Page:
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On Thursday I wrote about the series of political choices now facing New Jersey Gov. Chris Christie, who continues to be at the center of rumors about a possible 2012 presidential run. Christie is at a crossroads of sorts in sizing up his political prospects: He could run for reelection in New Jersey, run for federal office, or continue to flirt with both. And the least inviting path forward for him, I suggested, was to continue the status quo, which has Christie conspicuously flirting with both options, and potentially jeopardizing his chances at both the state and national level.
Meanwhile, should Christie throw his hat into the presidential ring, he would do well to heed recent results in the predictions markets concerning another governor who recently entered the race--Texas Gov. Rick Perry. On Friday I wrote about Perry's free fall in the prediction markets (both Betfair and Intrade). I emphasized that it was steep and continuing to grow. Going into Thursday's debate Perry had a 38.5 percent likelihood of victory in the Republican primary; as of Monday morning that was down to 25.4 percent. Yet, while Romney has gained some of Perry's strength, moving from 39.5 percent to 45.4 percent, as of Friday the markets were still groping for where the bulk of Perry's strength had gone.
This early buyers' remorse over Perry became even more germane to Christie over the weekend when the markets, the media, and even SNL, started to look at Christie's position. The chart below plots out the likelihood that Christie will run for president. Note that while the speculation over a possible Christie run continues to build, the likelihood of him running is still a modest 25 percent or less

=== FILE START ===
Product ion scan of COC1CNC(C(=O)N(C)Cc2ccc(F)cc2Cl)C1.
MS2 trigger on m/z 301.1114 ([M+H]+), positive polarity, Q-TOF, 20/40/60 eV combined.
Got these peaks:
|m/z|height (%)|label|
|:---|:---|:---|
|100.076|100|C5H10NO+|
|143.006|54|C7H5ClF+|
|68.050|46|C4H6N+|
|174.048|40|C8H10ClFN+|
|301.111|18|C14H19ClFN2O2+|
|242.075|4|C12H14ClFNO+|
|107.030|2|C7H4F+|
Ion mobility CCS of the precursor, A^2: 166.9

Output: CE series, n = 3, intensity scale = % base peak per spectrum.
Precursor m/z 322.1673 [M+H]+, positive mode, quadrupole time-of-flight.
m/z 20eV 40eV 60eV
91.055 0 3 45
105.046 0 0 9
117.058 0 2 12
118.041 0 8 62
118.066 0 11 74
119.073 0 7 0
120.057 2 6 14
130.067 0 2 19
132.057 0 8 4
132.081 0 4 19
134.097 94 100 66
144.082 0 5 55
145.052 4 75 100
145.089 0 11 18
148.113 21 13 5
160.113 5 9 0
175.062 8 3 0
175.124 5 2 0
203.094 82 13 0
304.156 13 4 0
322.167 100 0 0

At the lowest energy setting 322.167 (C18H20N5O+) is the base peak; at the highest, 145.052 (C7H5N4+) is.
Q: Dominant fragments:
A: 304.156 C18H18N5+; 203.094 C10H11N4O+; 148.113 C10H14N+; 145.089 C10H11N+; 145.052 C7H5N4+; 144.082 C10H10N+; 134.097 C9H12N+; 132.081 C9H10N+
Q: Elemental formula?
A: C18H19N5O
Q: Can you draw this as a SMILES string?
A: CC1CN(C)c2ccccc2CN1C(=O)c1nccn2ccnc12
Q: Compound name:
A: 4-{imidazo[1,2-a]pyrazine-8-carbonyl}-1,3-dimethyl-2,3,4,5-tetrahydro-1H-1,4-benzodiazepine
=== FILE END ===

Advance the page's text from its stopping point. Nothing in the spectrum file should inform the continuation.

Christie's week is perfectly scheduled to make an announcement. He plans to go around the country fundraising, with a high-profile appearance on Tuesday at the Ronald Reagan Library. Certainly, there are few locations better suited for a would-be Republican candidate to make a major announcement.
If Christie runs, he will immediately be a top contender. Right now the prediction markets give him a 24.5 percent chance to run for President and an 8.0 percent chance to win the Republican nomination. However, should he proceed with a run, my projections suggest that the prediction markets would instantly grant him a 25 to 35 percent likelihood of gaining the nomination.
If Christie does not run, he may lose his moment. The markets are reflecting growing unease in the Republican party over the current crop of candidates. The reason that Romney did not gain all of Perry's strength is that the Republicans are looking for someone to take him on for the nomination. If Christie does not grab this chance, someone else will--former Alaska Gov. Sarah Palin, for instance, or some other dark horse contender. If Perry continues to falter--and if Christie passes on a 2012 presidential run--the predictions markets suggest that GOP field is still fairly wide open.
David Rothschild is an economist at Yahoo! Research. He has a PhD in applied economics from the Wharton School of Business at the University of Pennsylvania. His dissertation is in creating aggregated forecasts from individual-level information. You can follow him on Twitter @DavMicRot and email him at PredictionBlogger@Yahoo.com.